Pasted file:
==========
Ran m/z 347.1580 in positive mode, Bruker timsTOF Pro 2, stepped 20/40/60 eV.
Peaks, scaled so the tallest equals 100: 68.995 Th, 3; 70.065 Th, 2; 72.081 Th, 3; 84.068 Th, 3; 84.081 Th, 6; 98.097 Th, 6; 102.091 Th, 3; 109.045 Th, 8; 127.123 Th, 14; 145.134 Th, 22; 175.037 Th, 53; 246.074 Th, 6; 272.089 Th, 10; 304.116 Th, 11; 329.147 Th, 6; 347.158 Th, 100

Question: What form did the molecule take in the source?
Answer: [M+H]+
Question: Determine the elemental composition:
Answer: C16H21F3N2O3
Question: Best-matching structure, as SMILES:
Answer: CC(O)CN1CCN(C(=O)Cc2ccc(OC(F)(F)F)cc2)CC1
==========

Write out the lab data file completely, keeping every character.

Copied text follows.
Ran m/z 347.1580 in positive mode, Bruker timsTOF Pro 2, stepped 20/40/60 eV.
Peaks, scaled so the tallest equals 100: 68.995 Th, 3; 70.065 Th, 2; 72.081 Th, 3; 84.068 Th, 3; 84.081 Th, 6; 98.097 Th, 6; 102.091 Th, 3; 109.045 Th, 8; 127.123 Th, 14; 145.134 Th, 22; 175.037 Th, 53; 246.074 Th, 6; 272.089 Th, 10; 304.116 Th, 11; 329.147 Th, 6; 347.158 Th, 100

Question: What form did the molecule take in the source?
Answer: [M+H]+
Question: Determine the elemental composition:
Answer: C16H21F3N2O3
Question: Best-matching structure, as SMILES:
Answer: CC(O)CN1CCN(C(=O)Cc2ccc(OC(F)(F)F)cc2)CC1